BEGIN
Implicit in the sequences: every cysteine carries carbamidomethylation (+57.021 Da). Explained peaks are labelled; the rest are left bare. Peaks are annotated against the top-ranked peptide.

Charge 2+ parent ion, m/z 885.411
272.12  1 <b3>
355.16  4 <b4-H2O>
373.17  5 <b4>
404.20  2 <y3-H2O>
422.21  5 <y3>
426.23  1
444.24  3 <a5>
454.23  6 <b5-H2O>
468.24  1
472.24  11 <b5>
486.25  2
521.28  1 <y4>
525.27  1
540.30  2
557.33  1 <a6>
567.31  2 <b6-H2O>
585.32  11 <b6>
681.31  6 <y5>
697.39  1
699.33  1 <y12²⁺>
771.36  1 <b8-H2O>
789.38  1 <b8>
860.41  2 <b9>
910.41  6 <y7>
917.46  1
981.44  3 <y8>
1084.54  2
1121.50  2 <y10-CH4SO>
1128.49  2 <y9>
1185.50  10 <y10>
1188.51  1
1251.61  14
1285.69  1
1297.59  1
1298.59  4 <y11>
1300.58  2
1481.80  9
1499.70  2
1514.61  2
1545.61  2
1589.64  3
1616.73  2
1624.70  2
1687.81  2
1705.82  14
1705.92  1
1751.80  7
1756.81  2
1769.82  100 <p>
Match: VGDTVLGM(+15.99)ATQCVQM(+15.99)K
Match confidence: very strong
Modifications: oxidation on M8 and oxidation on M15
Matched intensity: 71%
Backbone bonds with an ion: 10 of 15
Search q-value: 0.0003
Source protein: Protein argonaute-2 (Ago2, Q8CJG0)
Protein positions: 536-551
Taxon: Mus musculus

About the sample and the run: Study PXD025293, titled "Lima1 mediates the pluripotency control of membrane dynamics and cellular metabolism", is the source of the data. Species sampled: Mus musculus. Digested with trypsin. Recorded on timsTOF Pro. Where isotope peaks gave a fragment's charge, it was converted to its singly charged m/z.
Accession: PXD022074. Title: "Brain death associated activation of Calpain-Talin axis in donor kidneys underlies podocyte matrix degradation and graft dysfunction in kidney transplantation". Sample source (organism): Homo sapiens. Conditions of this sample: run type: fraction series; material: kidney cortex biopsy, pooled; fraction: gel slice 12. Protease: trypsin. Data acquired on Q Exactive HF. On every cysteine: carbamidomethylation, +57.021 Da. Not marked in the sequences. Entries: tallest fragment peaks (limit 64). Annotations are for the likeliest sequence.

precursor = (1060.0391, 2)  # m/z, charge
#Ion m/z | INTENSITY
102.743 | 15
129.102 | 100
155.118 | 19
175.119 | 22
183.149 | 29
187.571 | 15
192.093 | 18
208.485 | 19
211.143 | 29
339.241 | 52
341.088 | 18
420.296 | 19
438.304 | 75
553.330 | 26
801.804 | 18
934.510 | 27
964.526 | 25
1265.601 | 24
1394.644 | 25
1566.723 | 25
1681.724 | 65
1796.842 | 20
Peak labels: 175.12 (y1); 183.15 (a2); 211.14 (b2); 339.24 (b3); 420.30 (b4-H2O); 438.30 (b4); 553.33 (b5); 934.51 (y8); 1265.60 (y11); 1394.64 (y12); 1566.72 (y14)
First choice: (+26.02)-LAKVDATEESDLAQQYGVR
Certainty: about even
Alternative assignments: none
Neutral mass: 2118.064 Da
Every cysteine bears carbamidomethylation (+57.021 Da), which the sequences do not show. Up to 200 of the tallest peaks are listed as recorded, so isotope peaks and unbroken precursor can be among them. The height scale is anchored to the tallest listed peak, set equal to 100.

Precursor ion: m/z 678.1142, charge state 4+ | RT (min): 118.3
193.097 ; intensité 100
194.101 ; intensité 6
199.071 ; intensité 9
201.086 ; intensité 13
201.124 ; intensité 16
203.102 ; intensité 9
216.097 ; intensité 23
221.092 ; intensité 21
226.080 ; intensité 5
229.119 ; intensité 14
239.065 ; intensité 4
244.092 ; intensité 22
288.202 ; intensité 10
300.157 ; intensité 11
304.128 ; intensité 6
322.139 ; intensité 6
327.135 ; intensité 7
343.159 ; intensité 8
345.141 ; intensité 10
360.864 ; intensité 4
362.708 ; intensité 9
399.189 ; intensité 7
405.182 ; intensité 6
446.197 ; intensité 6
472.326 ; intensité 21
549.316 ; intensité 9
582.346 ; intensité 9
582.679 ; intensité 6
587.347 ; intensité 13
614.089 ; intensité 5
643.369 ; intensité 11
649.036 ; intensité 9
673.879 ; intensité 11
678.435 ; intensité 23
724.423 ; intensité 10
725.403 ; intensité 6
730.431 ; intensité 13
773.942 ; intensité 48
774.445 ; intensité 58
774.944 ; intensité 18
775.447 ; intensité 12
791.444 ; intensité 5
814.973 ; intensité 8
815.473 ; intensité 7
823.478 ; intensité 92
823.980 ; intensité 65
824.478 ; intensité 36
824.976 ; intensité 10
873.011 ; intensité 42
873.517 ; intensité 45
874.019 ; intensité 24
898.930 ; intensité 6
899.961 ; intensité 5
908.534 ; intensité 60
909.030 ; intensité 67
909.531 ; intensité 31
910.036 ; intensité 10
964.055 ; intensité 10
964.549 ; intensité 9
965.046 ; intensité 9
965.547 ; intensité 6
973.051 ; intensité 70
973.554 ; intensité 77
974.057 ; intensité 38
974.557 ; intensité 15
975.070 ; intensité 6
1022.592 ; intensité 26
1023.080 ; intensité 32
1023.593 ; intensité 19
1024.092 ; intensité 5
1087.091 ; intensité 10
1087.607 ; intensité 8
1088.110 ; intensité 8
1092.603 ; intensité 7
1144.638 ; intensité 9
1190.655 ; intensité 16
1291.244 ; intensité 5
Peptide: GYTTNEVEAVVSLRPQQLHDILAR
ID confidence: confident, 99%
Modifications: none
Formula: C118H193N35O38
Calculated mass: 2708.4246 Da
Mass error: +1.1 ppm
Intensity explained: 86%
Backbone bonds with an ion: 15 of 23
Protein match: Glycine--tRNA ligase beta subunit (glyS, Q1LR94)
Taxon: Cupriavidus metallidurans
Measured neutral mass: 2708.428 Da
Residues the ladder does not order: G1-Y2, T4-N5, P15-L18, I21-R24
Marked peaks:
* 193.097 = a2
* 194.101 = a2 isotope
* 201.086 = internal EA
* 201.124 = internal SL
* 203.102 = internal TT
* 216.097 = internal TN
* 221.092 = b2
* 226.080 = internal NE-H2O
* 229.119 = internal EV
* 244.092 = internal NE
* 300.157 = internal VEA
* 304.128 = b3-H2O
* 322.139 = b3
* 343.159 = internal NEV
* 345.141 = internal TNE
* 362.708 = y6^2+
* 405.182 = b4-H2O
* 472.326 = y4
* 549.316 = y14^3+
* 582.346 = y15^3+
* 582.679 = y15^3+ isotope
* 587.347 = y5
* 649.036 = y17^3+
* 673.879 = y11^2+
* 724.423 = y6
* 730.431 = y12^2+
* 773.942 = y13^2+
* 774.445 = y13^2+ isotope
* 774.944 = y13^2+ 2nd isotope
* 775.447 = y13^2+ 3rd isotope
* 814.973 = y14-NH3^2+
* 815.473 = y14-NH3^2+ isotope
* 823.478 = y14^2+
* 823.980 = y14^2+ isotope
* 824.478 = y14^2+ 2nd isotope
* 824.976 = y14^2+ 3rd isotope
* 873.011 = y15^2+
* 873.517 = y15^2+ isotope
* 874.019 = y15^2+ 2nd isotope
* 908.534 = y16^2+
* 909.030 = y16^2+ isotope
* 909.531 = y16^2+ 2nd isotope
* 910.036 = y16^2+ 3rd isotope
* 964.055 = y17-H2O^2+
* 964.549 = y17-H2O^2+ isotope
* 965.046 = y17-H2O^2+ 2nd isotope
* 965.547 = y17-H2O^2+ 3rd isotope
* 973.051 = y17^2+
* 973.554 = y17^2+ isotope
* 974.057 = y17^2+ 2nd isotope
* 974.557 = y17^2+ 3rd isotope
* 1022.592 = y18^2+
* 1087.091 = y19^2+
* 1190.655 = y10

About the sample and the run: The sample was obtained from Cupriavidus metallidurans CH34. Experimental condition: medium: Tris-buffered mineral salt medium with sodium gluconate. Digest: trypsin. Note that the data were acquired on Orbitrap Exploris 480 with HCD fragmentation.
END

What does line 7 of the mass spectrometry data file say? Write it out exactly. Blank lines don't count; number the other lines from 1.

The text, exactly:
422.21  5 <y3>